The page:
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is a short and splendid specimen of nature's eloquence, which has its fountain in the heart, and irresistibly returns to it. The labours of the lamp have produced nothing which more effectually answers the purpose for which it was intended. It appeals directly to the feelings; the simplicity of its sad complaint is overwhelming, and its wild, determined, but provoked avowal, is not, upon human principles, to be combated. There is something to me extremely interesting in (if I may so term it) the retrogradation of the American Indians upon their woods and wildernesses. Their remonstrances, their treaties, their talks, their conferences, their occasional denunciations, and the thousand plans and stratagems by which they hope to arrest the progress of the "white man" upon their territory, are most curious. They exhibit, on the one hand, the matured device, and ingenious frauds of civilized rapacity; and, on the other, the natural alarm of a primitive people, too guileless to negotiate, too feeble to avert, but still too conscious of its injustice to submit, without a struggle, to the deprivation of their beloved inheritance. The perusal of this fragment of Lord Erskine's set me upon the search after more. Fortunately, through the kindness of an American friend, I have been enabled not only to collect some Indian anecdotes, but also some specimens of their eloquence, which almost deserve, like the speech in question, to be improved by the recitation of the orator of England. The following address was made in the Council Arbour at Portage, by the chief of an American tribe of Indians, to the first commissioner of the United States. In order to understand it clearly, it is necessary to explain the circumstances under which it was spoken. A conference of several suspected tribes had been solicited by the American, not in order either to accuse or negotiate, but as an evidence of their good faith and sincerity. The tribes met, and the ambassador, forgetting the purport and stipulations of their conference, immediately poured out his suspicions, and, in the most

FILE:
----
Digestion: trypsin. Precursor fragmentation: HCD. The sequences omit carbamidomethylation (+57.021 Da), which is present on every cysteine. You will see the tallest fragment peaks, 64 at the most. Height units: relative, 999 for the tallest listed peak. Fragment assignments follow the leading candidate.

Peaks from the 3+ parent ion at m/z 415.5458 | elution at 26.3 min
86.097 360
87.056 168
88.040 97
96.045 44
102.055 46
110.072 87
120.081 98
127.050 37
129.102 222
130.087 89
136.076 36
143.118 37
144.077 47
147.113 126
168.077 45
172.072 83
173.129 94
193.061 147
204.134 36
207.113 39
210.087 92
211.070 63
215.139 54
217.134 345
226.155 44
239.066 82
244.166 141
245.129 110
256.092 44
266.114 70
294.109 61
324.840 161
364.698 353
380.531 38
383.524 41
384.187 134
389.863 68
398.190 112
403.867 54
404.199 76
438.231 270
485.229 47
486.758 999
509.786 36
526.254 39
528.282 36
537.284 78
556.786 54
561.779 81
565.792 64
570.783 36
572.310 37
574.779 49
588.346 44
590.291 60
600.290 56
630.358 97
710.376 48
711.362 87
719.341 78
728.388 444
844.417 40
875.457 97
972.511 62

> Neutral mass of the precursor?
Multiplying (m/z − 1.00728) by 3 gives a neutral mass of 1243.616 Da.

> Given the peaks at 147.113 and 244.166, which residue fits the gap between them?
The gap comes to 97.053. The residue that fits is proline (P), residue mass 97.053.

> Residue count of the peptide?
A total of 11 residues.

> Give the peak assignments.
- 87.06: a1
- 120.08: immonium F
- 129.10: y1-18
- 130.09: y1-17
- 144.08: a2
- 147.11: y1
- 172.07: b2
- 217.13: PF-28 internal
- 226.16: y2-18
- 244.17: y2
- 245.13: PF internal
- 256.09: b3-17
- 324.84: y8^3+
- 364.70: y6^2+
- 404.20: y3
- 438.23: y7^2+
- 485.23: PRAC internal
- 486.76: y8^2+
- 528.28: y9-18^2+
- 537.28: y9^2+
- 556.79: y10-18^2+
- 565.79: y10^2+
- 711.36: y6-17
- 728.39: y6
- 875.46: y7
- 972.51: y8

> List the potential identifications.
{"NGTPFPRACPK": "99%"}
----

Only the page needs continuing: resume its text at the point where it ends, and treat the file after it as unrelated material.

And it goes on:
violent and indignant terms, denounced as traitors all who could meditate an infraction of the treaties which had been so solemnly ratified with the United States. The first chief who answered betrayed every consciousness of guilt; he trembled like an aspen leaf, and seemed scarcely able to articulate. Immediately after him "Black Thunder," the celebrated patriarch of the For tribe of Indians, addressed the commissioner. His mind had never meditated the slightest treachery, but he suspected that the accusation was merely a pretence, and a prelude to a further encroachment on his patrimony. He was indignant both at the suspicions which were avowed, and at the timid consciousness with which his predecessor had met them, and with a firm and manly dignity, he replied to the commis